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Still glamorous and still one of the best, the Berlinale is considered one of the most widely attended film festivals in the world, selling around 300,000 tickets and screening up to 816 films in the span of nine days. The films shown at Berlinale are sectioned into categories like “Forum” showing experimental and documentary films, and “Panorama” which focuses on provocative independent films. The festival also boasts residency programs for filmmakers, competitions for the Gold and Silver Bear award and simultaneously corresponds with the European Film Market (EFM) film trade fair.
The city rolled out the red carpet to A-list celebrities and pioneers of independent film, many of which celebrated their world premiers. Some of the highlights from this year included Mein Weg Nach Olympia from Niko Von Glasgow, featured in the Berlinale Special. Von Glasgow sets out to challenge his own fear of sports by following athletes from across the globe as they train for the Paralympics. Glasgow not only gives an in-depth account of the challenges these athletes overcome to be the master of their sport, but also manages to explore the emotional side of testing one’s own limits, including his own.
Also premiered at the Berlinale this year was David M. Rosenthal’s A Single Shot, a harrowing account of the dark consequences resulting from hiding a deep secret. In this film we saw a heartbreaking performance from Sam Rockwell and a completely transformed Jeffrey Wright.
In between press conferences, film screenings and after-hours events, Whitewall also had the unique chance of discovering Canadian film talent right here in Berlin. Whitewall attended a press lunch for Telefilm Canada at the Canadian Embassy, where some of the most celebrated filmmakers played musical chairs with journalists and young aspiring filmmakers alike.
Straight off the plane, our first speed date interview was with François Delisle, whose film La Météore was shown in this years Forum, titled, “Upheaval and Transition.” The film is comprised of dialogue that is not directly associated with the speaker; often we see images of nature, machines, apartment complexes, a prison all corresponding to the voice of a character.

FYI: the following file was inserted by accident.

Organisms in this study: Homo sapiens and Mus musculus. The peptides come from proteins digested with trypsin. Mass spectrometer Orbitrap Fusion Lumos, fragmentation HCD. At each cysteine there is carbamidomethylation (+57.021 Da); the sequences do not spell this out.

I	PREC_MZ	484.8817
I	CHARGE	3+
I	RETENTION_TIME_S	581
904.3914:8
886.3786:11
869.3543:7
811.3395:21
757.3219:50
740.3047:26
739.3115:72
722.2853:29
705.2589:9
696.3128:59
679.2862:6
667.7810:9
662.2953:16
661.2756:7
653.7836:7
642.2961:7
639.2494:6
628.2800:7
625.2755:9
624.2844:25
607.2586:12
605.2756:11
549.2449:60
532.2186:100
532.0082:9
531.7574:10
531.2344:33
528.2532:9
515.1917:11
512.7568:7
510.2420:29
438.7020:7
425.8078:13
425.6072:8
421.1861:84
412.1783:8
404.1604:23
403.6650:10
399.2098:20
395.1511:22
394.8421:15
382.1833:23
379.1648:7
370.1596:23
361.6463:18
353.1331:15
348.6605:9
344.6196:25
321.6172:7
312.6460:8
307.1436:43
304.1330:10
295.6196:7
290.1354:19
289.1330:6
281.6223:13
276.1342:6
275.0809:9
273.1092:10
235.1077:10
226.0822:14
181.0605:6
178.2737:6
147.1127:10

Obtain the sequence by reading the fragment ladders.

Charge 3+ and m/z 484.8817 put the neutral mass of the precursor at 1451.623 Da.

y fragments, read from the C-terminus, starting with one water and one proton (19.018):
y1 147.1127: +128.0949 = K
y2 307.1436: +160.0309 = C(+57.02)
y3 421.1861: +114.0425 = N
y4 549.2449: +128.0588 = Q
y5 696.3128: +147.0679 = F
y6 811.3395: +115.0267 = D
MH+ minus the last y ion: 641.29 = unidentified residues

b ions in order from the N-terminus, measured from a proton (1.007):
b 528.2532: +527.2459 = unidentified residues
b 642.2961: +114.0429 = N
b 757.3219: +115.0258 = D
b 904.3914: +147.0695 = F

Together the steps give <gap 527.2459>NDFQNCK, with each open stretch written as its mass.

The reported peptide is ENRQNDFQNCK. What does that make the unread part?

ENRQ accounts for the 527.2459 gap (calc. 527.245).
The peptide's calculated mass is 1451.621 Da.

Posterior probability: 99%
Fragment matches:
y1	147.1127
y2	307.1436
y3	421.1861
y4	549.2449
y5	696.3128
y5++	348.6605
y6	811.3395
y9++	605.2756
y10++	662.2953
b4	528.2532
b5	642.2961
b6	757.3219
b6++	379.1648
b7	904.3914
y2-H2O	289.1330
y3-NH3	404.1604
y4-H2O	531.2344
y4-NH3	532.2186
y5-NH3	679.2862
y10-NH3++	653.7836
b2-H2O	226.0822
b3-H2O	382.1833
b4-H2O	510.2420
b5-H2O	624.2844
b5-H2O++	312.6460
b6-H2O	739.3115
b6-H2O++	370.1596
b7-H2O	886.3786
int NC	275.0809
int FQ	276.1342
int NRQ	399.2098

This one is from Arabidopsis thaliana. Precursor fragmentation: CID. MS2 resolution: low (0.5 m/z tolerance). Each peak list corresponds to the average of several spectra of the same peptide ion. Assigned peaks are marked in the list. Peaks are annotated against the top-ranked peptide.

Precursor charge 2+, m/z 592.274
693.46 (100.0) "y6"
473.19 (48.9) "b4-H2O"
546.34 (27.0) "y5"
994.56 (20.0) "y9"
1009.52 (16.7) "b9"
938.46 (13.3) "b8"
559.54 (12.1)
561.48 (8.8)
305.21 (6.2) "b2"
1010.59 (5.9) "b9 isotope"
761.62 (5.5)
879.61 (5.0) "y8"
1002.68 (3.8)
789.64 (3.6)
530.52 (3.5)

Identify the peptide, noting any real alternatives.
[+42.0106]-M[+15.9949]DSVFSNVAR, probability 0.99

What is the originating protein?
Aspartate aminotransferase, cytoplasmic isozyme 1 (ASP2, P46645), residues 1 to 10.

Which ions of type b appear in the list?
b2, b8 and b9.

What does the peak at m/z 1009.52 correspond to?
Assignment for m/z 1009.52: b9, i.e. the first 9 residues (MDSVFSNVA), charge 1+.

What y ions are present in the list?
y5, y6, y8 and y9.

When we asked Delisle why he chose to create a film in this format, he explained that five photographs inspired him. “I had only a relationship between images and words. These five photos realized the first five characters and the first five monologues.” This rather experimental approach taken by Delisle depicts a complex mental image of the characters. “I wanted to get into the psyche of characters instead of just following a story. There is a tension between what is said and what is shown. A tension that keeps us awake as a spectator,” said Delisle.
Our next table brought us to an unexpected study of fruit hunters by director Yung Chang. The Fruit Hunters celebrated its European Premier in the “Culinary Cinema” section of Berlinale this year. When we sat down with Chang, the first question came easy: What exactly is a fruit hunter? We learned that there is a whole world of fruit enthusiasts that dedicate their time to not only finding rare fruits, but also to understanding the history and culture deeply intertwined within the fruits we eat.
Filmed across the globe, Chang followed a selection of people “obsessed with preserving, collecting and eating rare varieties of fruit from around the world.” Chang picked his characters carefully, finding real people like Isabella Dalla Ragione a fruit collector from Italy, and other characters like actor Bill Pullman, who is building a community orchard in the Hollywood hills.
This year the Berlinale managed to enhance the experience of watching a film by making use of the city’s various spaces with the program “Berlinale Goes Kiez.” Theaters located in different neighborhoods across Berlin served as an official venue for the festival, bringing the filmmakers and their crew into the local area.
Yet, after all this time the Berlinale has not forgotten its roots, the key theme in the “Retrospektive” section this year was dubbed “The Weimar Touch: The International Influence of Weimar Cinema after 1933,” paying homage to the incredible technical and artistic contributions that Germany has given to cinema.